Service provided

October 1, 2001

When a major historical event takes place, we often remember, and are usually asked repeatedly, “Where were you at that time, and what were you doing?” September 11 is one of those days. Personally, I was at home that morning. I was packing my suitcase, preparing to leave that afternoon for the Syracuse SBE Convention and National Meeting. I heard about the event on the radio and then turned on the TV to see what was happening. I stopped packing almost immediately and sat and watched the subsequent events occur.

This tragedy produced many heroes and victims. I commend the heroes for their efforts and offer my condolences to the families of the victims. The discussion of the aftermath of this disaster, however, is better left to other forums that are better suited and more appropriate for that discourse.

What is relevant to broadcasting is that my media experience is not unlike that of most people who watched or listened as the news was delivered. As information was delivered over the airwaves, the Internet, typically a space full of timely information, fell short of its up-to-the-minute reputation. The Internet was worthless as an information source. If you could connect to a news website at all for text information, there was so much traffic that data was barely able to move through the system to provide any level of acceptable quality for a streaming source. This e-bottleneck lasted through the morning and into the early afternoon.

When the public wanted to learn about the events unfolding, the most reliable system was one that was based on technology nearly 100 years old. Conventional radio and television were able to reliably deliver the information to the masses without regard to the number of receivers in use. While Web servers choked trying to respond to all the connection requests and Internet pathways were brimming with data packets trying to be sent, the airwaves were reliable and clear.

This should really come as no surprise. One of the drawbacks to streaming media is the net congestion that occurs on a typical day. In a situation where the system is pushed to its capacity, the limitation is obvious. With shortcomings such as this online, the ether shows itself to be a system capable of reliably delivering information in a crisis. Short of jamming transmitters or severe atmospheric interference, the radio waves would continue to provide the information in a reliable fashion.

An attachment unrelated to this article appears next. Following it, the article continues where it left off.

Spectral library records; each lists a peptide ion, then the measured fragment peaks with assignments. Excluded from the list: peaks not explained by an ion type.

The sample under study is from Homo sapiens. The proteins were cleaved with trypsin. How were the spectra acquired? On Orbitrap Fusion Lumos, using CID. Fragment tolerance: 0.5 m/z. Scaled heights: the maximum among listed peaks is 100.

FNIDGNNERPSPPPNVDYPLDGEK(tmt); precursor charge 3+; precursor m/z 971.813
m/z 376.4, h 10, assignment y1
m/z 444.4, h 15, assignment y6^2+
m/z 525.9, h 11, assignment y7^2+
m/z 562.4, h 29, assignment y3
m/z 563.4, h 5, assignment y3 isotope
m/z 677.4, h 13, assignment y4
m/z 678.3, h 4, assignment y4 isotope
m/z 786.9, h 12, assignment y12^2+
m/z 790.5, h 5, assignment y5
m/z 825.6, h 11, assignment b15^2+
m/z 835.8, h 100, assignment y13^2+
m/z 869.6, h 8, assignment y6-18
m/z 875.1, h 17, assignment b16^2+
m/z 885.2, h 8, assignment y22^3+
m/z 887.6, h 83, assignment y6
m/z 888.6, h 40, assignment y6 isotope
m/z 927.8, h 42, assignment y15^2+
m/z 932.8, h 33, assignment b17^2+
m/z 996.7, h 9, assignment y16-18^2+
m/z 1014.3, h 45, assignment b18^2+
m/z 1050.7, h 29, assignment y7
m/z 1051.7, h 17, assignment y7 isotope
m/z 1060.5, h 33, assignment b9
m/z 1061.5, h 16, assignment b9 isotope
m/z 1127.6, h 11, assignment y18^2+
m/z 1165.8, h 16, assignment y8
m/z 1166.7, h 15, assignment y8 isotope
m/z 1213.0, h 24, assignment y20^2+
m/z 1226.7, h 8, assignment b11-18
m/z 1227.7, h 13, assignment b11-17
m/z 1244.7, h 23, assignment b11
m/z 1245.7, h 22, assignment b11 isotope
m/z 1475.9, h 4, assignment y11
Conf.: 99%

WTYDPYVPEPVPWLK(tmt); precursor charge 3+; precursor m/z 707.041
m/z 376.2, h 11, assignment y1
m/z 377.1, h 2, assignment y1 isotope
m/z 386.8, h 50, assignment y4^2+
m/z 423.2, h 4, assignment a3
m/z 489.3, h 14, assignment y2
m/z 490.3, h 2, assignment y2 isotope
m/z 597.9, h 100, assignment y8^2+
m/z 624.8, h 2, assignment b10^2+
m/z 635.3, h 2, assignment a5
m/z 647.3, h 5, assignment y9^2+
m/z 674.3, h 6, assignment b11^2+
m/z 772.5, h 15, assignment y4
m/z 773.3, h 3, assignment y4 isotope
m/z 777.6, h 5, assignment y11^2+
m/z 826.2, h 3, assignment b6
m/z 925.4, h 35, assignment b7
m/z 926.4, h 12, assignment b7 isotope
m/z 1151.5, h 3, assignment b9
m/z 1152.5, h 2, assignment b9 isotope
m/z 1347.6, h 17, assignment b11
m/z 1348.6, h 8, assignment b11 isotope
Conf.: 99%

During the days following the attacks, the Internet showed its value in another way. While radio and TV continued to cover the story in an ongoing process, the online medium was able to provide audio, video, animations and analysis on demand from the events. This complimentary coverage in addition to the “legacy” media delivered a greater depth and broader reach than either could accomplish alone.

Once again, we have an example of how traditional broadcast can work well in tandem with the online offerings. The airwaves can provide an uninterrupted information path to a mass audience through its one-to-many infrastructure. The Web can deliver niche information to smaller segments or individuals in its one-to-several or one-to-one models.

There are those who believe that the Internet will be the delivery platform of radio's future. This may be the case one day, but it is certainly not the case now.